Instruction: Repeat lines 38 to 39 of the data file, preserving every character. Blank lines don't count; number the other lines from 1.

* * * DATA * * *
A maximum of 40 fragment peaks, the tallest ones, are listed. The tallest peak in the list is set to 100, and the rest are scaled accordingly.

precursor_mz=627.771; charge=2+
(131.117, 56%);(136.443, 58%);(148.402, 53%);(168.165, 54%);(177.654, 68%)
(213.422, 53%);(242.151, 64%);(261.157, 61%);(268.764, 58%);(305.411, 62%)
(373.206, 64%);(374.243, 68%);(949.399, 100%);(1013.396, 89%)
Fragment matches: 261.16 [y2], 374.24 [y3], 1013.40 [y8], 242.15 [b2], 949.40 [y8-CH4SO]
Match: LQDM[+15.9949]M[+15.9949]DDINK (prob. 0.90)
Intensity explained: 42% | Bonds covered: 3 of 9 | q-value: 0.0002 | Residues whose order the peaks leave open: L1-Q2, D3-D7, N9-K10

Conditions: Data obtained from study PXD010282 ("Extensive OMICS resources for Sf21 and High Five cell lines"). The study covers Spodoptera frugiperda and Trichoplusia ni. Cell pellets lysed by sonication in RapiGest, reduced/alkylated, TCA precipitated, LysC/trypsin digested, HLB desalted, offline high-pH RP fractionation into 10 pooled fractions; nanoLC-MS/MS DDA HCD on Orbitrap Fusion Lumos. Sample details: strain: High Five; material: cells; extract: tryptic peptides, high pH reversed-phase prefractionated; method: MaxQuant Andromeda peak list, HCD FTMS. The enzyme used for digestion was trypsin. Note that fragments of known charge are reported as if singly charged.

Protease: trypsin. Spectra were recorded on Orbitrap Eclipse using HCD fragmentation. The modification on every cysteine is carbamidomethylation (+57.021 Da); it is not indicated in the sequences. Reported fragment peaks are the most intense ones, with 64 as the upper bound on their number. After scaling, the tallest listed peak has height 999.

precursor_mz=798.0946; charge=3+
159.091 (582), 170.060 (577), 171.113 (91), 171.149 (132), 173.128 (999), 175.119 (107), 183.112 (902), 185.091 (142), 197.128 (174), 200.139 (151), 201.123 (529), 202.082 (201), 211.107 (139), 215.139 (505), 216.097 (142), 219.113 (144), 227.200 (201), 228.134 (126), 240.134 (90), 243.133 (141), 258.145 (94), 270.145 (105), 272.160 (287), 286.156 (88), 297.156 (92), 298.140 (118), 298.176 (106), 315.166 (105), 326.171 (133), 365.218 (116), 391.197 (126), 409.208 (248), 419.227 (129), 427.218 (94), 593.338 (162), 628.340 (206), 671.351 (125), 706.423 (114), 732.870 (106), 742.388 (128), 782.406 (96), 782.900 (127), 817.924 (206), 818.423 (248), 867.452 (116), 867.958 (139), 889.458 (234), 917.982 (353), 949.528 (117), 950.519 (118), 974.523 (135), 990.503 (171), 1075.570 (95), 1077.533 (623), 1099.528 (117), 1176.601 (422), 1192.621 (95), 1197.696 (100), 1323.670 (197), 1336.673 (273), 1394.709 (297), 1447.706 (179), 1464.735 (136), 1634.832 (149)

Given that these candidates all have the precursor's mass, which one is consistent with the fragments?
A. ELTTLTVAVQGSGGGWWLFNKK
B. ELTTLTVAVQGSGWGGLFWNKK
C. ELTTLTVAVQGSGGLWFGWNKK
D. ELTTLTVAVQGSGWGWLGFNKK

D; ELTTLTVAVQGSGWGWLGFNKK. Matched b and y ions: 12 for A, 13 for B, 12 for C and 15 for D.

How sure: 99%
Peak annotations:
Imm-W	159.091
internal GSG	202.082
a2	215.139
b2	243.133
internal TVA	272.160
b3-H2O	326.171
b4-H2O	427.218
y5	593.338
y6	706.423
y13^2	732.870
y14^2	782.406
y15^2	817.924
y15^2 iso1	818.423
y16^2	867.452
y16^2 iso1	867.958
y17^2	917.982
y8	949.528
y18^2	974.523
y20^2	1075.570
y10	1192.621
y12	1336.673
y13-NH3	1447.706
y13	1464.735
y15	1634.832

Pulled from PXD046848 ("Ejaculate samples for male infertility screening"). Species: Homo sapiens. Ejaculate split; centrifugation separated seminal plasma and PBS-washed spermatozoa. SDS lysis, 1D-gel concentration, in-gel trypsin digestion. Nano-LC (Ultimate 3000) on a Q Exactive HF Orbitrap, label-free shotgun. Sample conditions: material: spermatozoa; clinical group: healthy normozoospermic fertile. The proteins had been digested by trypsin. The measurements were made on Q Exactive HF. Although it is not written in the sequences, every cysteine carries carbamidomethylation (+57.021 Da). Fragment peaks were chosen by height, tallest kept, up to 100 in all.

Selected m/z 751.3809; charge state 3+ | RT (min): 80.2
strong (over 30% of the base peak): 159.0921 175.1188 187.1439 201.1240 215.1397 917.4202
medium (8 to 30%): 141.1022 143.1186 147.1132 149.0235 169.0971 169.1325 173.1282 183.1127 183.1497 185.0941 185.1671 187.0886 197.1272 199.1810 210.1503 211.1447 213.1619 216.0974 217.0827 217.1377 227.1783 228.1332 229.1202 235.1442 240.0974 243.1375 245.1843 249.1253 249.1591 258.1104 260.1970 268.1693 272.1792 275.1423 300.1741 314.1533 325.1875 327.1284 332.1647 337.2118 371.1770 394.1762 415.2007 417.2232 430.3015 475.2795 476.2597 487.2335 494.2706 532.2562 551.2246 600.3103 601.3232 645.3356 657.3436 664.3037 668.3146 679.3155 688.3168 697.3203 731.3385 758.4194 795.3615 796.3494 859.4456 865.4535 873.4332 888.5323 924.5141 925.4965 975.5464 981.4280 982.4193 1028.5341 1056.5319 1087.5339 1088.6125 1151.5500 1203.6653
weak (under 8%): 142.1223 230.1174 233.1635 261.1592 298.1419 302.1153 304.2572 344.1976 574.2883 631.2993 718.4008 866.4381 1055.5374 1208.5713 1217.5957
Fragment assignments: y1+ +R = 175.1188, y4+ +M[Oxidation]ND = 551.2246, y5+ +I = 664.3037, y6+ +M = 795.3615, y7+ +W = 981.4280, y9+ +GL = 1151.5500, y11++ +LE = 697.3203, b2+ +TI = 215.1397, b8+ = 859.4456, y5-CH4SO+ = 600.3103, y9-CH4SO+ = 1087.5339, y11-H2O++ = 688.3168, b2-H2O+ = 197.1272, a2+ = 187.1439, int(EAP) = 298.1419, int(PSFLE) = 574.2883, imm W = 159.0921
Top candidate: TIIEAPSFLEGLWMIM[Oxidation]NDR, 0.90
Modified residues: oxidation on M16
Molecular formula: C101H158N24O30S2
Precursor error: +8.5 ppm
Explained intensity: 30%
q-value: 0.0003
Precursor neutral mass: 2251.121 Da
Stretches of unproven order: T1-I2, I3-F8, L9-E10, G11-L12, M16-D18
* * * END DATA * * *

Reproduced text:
y18^2	974.523
y20^2	1075.570